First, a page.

Album Reviews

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159

By: Neil MacAlister and Courtney Miller

Big Fish Theory by Vince Staples

Over the years, Vince Staples has been steadily progressing as an artist; sharpening his already deft, evocative lyricism; adjusting his sound to fit his growth; and building his albums around tighter, more powerful concepts. His last project, Prima Donna, was a harrowing account of the psychological perils of fame, and less than a year later, he’s returned with an even more powerful follow up. Big Fish Theory delves into dozens of interwoven topics, from Staples’ position in the rap game to its effect on his relationships and his mental state to the way his brutal childhood brought him to where he is today. With collaborators ranging from Kendrick Lamar and A$AP Rocky to Bon Iver and SOPHIE, it’s certainly his most experimental work yet. But for all the risks, Staples comes out with a cohesive experience. It’s Staples at his most menacing, building up suspenseful soundscapes and addressing both physical and psychological horrors in his signature monotone delivery. Vince Staples knows that his position in the rap game is like a big fish in a little pond, but his trick is that he doesn’t care about the pond. – NM

4:44 by Jay-Z

It’s been four years since we last had a Jay-Z album, but that didn’t mean Jay’s name stayed out of the media. Last year, Beyoncé’s Lemonade eviscerated her husband for his infidelity, laying bare his mistakes for the world to see. This week, Jay finally broke his silence, and released his long-awaited thirteenth album, 4:44. As intimated in the aptly-titled opening track, “Kill Jay Z,” this isn’t necessarily a Jay-Z album: it’s a Shawn Carter album, delving deeper into the life of the man behind the legend than anything before. At times, the things Jay says feel almost too personal. The intricacies of his infidelity, his mother’s sexuality, his tenuous relationship with Kanye, and the time he shot his own brother all find their place on the album. Production veteran No I.D. soundtracked the entire 10-track masterpiece, bringing out the best in Jay with his signature sample-heavy style, chopping up songs from Nina Simone, the Fugees, Stevie Wonder, and more. Jay’s one of rap’s foremost veterans, and there’s a reason his name gets mentioned with the martyrs. He’s one of the greatest of all time, and 4:44 proves that age hasn’t dulled his shine. – NM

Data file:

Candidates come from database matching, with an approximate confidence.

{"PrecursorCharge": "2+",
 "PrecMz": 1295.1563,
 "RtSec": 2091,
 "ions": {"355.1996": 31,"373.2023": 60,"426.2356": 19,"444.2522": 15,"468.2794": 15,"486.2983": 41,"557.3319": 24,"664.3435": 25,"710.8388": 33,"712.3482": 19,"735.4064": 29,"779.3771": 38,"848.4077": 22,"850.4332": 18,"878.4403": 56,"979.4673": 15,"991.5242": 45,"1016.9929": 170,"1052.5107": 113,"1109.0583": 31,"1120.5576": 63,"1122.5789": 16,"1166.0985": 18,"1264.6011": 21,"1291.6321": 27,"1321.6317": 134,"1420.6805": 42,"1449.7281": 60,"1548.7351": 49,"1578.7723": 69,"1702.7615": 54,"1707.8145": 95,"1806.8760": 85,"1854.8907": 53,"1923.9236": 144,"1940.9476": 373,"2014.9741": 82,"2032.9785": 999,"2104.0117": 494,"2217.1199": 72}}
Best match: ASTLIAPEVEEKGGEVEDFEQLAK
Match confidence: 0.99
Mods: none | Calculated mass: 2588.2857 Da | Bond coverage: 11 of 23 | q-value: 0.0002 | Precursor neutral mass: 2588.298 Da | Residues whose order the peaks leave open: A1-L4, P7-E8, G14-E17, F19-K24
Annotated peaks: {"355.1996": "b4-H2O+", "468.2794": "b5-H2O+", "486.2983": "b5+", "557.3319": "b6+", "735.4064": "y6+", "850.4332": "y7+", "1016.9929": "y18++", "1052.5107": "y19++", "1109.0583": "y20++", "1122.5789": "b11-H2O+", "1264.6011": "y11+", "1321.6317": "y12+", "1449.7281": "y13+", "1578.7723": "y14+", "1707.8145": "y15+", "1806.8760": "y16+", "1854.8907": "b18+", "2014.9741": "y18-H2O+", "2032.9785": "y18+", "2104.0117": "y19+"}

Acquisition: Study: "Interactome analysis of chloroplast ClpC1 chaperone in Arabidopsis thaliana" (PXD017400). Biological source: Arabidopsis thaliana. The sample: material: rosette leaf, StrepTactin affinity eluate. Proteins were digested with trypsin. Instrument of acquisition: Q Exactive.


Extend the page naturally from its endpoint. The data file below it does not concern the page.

Last Young Renegade by All Time Low

This pop punk band has been a staple in my life since their kickass album Nothing Personal. They lost me a bit when they hit too much autotune for a vocalist who doesn’t need it during Dirty Work, and got me back hardcore with the badass, lyrically clever, and head-banging Don’t Panic.

     Last Young Renegade is not their strongest offering, neither was their last, Future Hearts. The intelligence to the lyrical content hasn’t stayed top-notch and the album feels a little boring. The vocal range isn’t tested, the bass riffs aren’t given much prominence, and the percussion mostly just floats along without really knowing where it’s going.

     The thing about All Time Low is that they have a habit of making some of their best tracks bonus tracks. “Vampire Shift” is a recommended track and should have been on the actual album listing. Actually on the list is “Life of the Party.” While it exhibits more vocal range, the title gets used too much in the lyrics. This album hits all the notes pop punk is supposed to hit, but it falls flat.

     I love these guys, I think it’s impressive that they’ve been together for more than ten years without breaking up, but it feels like they’ve matured past pop punk and are trying too hard to stay in that little box. What comes out is stuff that could be really good, but doesn’t know how to make the leap to that next level. – CM